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Applying Social Science to Outdoor Recreation Management Diane Kuehn SUNY ESF.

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Presentation on theme: "Applying Social Science to Outdoor Recreation Management Diane Kuehn SUNY ESF."— Presentation transcript:

1 Applying Social Science to Outdoor Recreation Management Diane Kuehn SUNY ESF

2 Today’s presentation… What is social science? How does social science apply to outdoor recreation management? Case study: Eastern Lake Ontario Dune and Wetland Area

3 What is social science? Science that studies society and the relationships of individuals within society. Generally includes: Sociology Psychology Anthropology Political Science

4 Why is social science different from other types of science? Non-laboratory settings common Quasi experimental designs common Qualitative methods frequently used

5 Social science research methodologies Qualitative data collection Interviews Observations Focus group sessions Quantitative data collection Surveys Counts (e.g., of users, recreational license holders, etc…)

6 How is social science related to outdoor recreation research? Study sociology and psychology in recreational settings. Research topics can include: Interactions between recreating individuals Factors that motivate individuals to recreate Environmental impacts of individuals on areas used for recreation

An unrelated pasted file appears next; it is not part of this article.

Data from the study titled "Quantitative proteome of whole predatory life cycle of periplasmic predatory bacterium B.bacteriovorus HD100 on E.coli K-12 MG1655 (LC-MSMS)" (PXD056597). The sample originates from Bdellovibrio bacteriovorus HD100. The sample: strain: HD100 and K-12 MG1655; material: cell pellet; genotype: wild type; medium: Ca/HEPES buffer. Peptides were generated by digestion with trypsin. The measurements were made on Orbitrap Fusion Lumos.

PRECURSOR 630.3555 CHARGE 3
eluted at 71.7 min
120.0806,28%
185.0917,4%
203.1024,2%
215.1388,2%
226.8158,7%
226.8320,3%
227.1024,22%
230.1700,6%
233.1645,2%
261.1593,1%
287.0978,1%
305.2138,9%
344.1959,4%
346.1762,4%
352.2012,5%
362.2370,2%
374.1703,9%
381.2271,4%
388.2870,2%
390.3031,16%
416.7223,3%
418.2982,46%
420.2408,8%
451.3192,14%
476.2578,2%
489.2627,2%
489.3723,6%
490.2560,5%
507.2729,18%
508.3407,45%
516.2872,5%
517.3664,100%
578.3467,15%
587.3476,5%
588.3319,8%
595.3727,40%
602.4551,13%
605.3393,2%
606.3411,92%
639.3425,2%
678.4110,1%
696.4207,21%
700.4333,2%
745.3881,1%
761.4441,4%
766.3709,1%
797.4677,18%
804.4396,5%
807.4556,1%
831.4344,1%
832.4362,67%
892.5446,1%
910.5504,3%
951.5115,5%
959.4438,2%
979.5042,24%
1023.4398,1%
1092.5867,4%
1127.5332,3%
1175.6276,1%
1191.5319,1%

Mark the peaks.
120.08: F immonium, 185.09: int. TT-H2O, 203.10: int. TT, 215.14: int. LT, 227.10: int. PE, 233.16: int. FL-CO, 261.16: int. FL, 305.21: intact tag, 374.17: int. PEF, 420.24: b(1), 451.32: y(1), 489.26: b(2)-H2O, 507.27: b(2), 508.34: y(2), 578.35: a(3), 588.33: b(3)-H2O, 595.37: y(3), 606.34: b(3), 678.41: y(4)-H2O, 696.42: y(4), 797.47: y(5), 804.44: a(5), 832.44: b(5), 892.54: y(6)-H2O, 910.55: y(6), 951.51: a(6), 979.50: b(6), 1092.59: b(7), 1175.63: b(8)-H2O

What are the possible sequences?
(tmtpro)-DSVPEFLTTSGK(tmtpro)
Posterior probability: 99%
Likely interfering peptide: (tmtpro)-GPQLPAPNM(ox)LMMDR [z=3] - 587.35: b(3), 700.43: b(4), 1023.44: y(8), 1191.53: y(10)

7 How is social science research in recreation implemented? Identify issue (i.e., research question) Identify user groups Assess setting for research Identify most suitable data collection methods Conduct research Identify how to apply results to setting

8 Case study: Eastern Lake Ontario Dune and Wetland Area (ELODWA)


10 7 Public Areas:  3 state wildlife management areas  2 state parks  1 state natural area  1 TNC preserve

11 History of collaboration Early 1980s: High visitor-caused impacts to dune ecosystem Fragmented ownership State & county agencies NGOs Private property owners Funding needed for dune education and protection Ontario Dune Coalition Informal committee structure